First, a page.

I KNOW it when it clicks… and so far today… nada.
I keep telling those who ask, that being a mature artist means I know when to get out of my own way. After six hours of sitting here at the computer scanning for that spark, and sketching and re-working a new composition which I originally had thought was going to be a sure winner, one which would be easy to tweak and get to the panel quickly…I can see now how I fell right down the rabbit hole and into that old trap..quite firmly planted directly in my own way. If the muses don’t show up…there ain’t gonna be a ball game.
When Pat came home from her errands I was hopelessly lost. I explained what I thought the problem with that composition was and asked for her fresh eyes. Eh…no sparks on her end either. So, I threw in the towel and decided to pour my vapid thoughts all over this page.
What I’ve come up with, whilst writing, is that this current crisis of creativity is yesterday’s problem.
I’ll set the stage…
I had an hour to fill while I waited for Katie’s Women’s Study class to call me for a facetime thingy…something about which I was very nervous. They had been in the Granary Gallery last week using the artwork there as fodder for a discussion about gender in art.
Here’s a shot, which I believe one of the gallery associates took, of them studying my painting, Celeste envies Ruth.
After their sojourn, Katie thought it would be interesting to pose their questions and thoughts directly to the artist. I got a tutoring session on how to make the technology work and we scheduled a date.
So, while my nervous self was waiting for the phone to ring yesterday morning, I picked up a pencil…and BAM the Muses snuck up behind me, grabbed the pencil and in minutes they had fleshed out one of those old dog-eared notations-of-an-idea which had laid dormant, after several failed attempts to work out a solid composition, on other fractalled days like today when I had tried to show up for work without them.
You probably won’t see what I see here, but this is the sketch…
Five minutes later the phone rang, and I had a grand old time answering their questions and listening to their thoughts. I particularly loved them pondering which apron was Ruth and which Celeste, and their takes on why. They sure left me thinking, and that may have been why the Muses were exploring their own interpretations of gender roles in art.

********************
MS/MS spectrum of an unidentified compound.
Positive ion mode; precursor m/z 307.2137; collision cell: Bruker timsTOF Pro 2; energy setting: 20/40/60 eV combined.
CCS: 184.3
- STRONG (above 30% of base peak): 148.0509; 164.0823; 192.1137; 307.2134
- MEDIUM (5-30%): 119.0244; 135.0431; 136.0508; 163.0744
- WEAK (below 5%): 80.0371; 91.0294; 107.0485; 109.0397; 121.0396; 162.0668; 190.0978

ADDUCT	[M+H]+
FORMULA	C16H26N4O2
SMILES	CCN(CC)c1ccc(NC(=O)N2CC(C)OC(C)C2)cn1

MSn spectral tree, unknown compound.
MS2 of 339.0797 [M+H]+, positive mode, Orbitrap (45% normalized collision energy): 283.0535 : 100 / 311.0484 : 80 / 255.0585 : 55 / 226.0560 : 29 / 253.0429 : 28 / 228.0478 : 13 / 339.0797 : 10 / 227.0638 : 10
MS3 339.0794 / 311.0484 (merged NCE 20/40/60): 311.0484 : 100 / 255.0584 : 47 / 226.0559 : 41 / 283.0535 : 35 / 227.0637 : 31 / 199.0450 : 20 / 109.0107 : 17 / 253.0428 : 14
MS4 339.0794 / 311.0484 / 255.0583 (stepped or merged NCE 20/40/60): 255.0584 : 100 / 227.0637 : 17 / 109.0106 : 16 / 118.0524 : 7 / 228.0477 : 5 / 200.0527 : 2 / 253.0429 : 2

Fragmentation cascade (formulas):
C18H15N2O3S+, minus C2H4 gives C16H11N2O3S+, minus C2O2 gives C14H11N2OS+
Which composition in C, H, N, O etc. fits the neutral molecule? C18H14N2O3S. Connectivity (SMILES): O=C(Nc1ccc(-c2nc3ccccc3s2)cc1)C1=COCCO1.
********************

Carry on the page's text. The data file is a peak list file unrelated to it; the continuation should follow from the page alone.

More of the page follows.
Originally I had just a title, A Boston Marriage.
I’ll leave it there for now, it’s entire evolution won’t be complete until this fat lady sings… but armed with this new sketch, and the lingering energy of the collective Woman’s Studies class, I was eager to get to work.
I already had my models in waiting…and waiting..and waiting…since I first approached them with this request over two years ago. And we have plans to see them for dinner this weekend…but scheduling modeling time now that the Muses have arrived means postponing the fun of digging into this painting for potentially days or weeks.
And there you have it. I needed a workaround. Alas, I stepped all over the creative flow with today’s failed attempts to “fill in” the gap between that project, for which I have found the spark, with something equally compelling that will be the work of days rather than weeks.
Frustrating to waste one of these precious days when I have nothing but lifting brushes on the agenda. This month has far too many interruptions on the calendar to allow me to pull up the drawbridge. That will happen the minute the new year bells chime.
So, rather than call this day a complete wash, I have now used you dear readers to help me work through this…
And Herself, who has just texted me this from her snuggly sofa in the cabin…
“What painting are you working on ? Asking for a friend (insert red heart emoji)”
My response… I’m writing a blog about NOT coming up with a painting idea.
Not sure if it’s the finch or her perch but this tender glancing gesture reminds me of a little poem by Micheal Longley…
after the irish
she is the touch of pink on crab apple blossoms and hawthorn and she melts frost flowers with her finger
“There are no secrets we keep from our shoes.” – 16 x 20
Always willingly, but quite unknowingly, Zoe helped me tell a story which I’d been wanting to tell for many many years…
Shortly after his wife Polly died my pal Ted brought down from the attic tied together with one sturdy twined string a pair of purple suede pumps, saying Polly had wanted me to have these.
Then he told me the story that, when on a trip to San Francisco, they had bought this pair of shoes for a special occasion and Ted, being Ted, had gussied them up with some sparkly silver painted swirls and they, the Meinelts and their shoes had danced the night away.
When it came time to pack for the trip home the shoes wouldn’t fit in their suitcase. So, Polly being Polly, she slapped some shipping labels on the soles tied them together with that twine and dropped them in the closest US Mail box.